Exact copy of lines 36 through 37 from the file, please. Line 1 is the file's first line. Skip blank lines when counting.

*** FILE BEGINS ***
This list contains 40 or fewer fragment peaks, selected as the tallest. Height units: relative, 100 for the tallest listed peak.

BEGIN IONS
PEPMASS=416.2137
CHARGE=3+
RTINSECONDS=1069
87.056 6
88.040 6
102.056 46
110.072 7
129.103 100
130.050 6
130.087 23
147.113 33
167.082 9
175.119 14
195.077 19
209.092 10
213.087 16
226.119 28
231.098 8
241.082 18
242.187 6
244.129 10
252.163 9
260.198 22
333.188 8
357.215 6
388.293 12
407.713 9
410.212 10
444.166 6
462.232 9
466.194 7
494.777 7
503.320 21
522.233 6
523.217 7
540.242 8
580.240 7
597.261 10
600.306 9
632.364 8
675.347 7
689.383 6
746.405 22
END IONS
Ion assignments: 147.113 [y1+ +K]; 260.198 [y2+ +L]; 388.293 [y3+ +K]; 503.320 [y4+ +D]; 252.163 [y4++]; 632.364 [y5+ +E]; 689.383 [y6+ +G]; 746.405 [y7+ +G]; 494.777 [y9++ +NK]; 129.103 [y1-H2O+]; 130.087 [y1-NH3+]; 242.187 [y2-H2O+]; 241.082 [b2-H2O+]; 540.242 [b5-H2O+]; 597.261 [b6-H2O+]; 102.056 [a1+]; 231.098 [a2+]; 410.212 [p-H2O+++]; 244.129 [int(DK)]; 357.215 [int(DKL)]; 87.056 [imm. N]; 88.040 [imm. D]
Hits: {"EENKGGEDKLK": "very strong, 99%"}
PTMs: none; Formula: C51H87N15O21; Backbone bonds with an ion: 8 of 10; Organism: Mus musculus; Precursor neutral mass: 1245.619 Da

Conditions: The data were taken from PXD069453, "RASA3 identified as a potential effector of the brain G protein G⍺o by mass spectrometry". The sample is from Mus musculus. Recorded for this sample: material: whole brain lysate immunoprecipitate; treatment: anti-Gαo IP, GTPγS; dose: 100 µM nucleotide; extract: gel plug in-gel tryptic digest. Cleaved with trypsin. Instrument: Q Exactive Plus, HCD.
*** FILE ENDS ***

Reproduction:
522.233 6
523.217 7